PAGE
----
And its impact on power generation.
Dr. Michael Donnelly is vice president, Fuels, at Global Energy Advisors. Contact him at firstname.lastname@example.org.
While oil and gas prices now are falling after the latest experience with fuel-price volatility, the Global Energy Decision fuels team is focused on modeling an integrated world-wide system of fuel relationships encompassing crude oil, natural gas, coal, and increasingly, synfuels to help our clients assess the implications of fuel-price swings on their businesses. Let’s look at the potential impacts and implications of this growing reliance on liquefied natural gas (LNG) for North America’s power-generation demand.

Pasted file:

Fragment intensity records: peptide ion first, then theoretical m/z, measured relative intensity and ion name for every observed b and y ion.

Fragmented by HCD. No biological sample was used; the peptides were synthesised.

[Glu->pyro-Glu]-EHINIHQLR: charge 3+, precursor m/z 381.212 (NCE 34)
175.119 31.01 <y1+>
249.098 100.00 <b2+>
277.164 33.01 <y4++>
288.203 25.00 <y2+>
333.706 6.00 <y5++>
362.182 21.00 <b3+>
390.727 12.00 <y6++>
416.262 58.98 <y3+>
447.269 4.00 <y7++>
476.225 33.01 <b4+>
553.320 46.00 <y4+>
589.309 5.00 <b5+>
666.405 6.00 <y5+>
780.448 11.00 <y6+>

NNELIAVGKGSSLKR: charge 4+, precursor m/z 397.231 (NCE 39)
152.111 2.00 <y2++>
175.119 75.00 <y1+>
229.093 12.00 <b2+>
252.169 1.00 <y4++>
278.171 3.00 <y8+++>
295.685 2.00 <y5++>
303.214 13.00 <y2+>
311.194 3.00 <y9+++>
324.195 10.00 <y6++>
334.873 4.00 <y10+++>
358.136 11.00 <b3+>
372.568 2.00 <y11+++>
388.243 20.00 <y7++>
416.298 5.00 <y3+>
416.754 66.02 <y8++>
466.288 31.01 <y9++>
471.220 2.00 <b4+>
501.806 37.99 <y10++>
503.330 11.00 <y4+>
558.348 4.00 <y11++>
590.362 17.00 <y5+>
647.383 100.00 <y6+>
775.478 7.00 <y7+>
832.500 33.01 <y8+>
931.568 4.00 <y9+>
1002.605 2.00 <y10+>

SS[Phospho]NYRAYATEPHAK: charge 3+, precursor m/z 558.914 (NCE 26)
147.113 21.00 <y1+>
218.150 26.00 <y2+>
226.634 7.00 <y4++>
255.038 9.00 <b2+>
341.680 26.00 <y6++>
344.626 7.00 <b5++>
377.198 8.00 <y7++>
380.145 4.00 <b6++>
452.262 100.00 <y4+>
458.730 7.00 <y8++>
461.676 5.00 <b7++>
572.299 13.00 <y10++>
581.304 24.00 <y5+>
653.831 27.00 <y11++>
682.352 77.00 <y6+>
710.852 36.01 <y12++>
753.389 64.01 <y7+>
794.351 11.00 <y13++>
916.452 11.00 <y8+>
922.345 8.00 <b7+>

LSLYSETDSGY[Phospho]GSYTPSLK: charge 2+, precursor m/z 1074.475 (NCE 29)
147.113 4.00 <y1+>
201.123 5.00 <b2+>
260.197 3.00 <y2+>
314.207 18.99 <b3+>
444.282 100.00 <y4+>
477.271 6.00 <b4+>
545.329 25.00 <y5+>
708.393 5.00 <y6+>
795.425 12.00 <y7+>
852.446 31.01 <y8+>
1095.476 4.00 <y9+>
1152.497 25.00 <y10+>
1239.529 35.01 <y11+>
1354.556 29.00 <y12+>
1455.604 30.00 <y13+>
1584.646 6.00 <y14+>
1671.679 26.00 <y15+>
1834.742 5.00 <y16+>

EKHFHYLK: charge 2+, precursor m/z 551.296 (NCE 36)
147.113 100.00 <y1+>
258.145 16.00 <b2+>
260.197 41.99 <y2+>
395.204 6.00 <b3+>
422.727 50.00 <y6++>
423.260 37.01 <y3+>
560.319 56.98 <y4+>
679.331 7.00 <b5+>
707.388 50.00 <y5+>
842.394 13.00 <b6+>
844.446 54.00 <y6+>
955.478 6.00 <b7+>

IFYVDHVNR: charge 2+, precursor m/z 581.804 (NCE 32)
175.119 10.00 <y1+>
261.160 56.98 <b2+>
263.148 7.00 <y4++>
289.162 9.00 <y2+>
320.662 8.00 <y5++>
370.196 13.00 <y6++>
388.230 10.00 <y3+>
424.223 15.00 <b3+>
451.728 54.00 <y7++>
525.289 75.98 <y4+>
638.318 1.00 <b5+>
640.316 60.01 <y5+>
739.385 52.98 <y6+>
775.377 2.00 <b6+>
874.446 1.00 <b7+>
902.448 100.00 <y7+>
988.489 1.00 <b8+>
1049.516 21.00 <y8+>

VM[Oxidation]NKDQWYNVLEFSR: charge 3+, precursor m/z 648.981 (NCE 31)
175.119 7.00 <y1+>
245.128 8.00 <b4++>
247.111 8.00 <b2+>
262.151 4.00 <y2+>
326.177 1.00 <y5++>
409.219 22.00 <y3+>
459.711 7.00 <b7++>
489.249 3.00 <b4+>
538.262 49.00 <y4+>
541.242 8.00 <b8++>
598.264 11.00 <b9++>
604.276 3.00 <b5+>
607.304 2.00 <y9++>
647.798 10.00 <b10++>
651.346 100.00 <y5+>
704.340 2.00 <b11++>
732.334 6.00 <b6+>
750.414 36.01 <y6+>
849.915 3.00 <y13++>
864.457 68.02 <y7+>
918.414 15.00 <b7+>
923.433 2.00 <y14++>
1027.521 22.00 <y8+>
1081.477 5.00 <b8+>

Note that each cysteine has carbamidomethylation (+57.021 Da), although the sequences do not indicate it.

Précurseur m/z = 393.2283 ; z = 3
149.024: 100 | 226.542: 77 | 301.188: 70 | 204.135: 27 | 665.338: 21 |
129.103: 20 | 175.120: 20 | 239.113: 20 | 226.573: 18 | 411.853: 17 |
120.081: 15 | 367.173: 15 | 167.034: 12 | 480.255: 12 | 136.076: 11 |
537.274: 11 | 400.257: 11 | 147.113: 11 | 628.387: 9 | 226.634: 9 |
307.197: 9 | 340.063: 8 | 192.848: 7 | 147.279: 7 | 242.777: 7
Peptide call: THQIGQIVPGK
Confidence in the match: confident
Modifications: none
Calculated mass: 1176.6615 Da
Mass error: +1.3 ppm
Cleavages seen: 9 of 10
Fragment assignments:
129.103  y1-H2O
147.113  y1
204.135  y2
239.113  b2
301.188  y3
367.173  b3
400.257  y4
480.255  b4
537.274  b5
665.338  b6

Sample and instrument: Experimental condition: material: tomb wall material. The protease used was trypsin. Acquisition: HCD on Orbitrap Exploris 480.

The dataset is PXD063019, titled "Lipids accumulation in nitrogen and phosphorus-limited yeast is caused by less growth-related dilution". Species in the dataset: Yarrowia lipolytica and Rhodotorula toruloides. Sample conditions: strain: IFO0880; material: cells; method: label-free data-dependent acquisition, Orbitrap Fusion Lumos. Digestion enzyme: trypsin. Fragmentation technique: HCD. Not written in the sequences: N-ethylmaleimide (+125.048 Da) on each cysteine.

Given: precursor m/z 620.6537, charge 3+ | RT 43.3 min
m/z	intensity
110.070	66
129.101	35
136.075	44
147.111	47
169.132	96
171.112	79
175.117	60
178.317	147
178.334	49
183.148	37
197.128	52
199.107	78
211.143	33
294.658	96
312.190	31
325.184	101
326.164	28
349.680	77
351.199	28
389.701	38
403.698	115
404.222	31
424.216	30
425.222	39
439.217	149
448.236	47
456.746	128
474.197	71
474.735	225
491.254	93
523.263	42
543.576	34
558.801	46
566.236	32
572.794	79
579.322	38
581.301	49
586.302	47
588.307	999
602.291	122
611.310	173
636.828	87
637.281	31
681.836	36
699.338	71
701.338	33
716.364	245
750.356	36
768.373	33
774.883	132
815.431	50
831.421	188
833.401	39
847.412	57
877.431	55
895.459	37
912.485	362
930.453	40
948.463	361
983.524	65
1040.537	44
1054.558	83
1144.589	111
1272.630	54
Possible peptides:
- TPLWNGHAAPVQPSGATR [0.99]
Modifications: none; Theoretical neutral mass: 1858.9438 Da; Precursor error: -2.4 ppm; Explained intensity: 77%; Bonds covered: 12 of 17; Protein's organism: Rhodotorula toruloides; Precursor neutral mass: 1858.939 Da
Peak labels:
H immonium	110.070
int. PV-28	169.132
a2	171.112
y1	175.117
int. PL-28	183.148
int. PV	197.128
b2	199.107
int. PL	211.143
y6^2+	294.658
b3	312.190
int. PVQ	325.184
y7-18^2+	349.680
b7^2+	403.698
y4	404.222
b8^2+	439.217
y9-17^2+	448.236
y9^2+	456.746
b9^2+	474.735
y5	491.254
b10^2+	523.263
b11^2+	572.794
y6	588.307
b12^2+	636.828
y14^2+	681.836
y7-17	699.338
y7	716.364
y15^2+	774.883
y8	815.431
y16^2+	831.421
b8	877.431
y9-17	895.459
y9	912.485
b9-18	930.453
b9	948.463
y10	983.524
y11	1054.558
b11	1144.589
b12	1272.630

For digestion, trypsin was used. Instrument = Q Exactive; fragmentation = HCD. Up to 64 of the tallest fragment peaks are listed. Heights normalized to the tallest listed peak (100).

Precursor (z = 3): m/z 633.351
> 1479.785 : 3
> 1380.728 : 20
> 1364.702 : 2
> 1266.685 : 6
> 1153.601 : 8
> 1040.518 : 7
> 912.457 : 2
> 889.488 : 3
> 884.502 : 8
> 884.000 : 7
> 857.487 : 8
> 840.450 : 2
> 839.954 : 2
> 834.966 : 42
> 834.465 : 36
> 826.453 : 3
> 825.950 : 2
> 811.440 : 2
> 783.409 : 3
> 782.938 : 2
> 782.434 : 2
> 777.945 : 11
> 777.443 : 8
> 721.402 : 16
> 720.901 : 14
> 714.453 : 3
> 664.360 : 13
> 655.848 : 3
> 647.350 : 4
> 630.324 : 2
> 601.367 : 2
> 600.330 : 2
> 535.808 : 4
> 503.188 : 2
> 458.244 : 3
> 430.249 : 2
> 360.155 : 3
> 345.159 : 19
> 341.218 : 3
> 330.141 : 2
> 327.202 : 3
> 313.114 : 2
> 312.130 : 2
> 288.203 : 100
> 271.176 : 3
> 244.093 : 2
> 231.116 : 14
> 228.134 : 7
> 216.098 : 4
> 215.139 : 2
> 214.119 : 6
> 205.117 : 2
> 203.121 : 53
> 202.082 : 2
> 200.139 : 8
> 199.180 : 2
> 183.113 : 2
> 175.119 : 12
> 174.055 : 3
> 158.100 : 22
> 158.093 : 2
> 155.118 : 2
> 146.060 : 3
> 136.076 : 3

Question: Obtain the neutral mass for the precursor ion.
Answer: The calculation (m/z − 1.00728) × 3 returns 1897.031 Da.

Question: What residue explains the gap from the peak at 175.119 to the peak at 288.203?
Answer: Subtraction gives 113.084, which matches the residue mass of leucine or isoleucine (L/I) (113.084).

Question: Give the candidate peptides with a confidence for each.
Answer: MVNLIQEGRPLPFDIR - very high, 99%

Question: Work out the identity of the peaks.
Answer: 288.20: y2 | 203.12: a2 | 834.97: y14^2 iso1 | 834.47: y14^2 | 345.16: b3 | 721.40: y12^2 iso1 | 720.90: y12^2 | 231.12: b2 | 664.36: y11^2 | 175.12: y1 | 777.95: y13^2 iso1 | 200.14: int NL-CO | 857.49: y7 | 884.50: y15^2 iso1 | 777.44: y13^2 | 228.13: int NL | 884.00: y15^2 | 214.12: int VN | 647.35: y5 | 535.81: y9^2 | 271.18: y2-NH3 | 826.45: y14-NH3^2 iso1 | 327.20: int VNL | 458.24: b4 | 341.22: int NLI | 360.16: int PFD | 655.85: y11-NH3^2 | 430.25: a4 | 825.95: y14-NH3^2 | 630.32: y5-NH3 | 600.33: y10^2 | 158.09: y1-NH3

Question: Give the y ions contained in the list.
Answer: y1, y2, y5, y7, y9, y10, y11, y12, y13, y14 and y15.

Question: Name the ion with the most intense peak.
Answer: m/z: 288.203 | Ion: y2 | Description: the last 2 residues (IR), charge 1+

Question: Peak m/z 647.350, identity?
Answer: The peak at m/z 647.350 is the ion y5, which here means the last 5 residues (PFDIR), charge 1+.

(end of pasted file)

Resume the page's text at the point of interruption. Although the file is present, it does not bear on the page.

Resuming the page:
Though adequate supplies of the fuel commodities are not in doubt, deliverability constraints on gas pipelines generally, railroads from coal basins, and pipelines from oil production facilities are increasingly troublesome, adding to market-price volatility of fuel commodities. With imported Canadian pipeline gas supplies (the United States’ traditional source of incremental supply) projected to decrease to provide for development of Alberta’s tar sands, LNG assumes a prominent role in planning for gas-demand growth.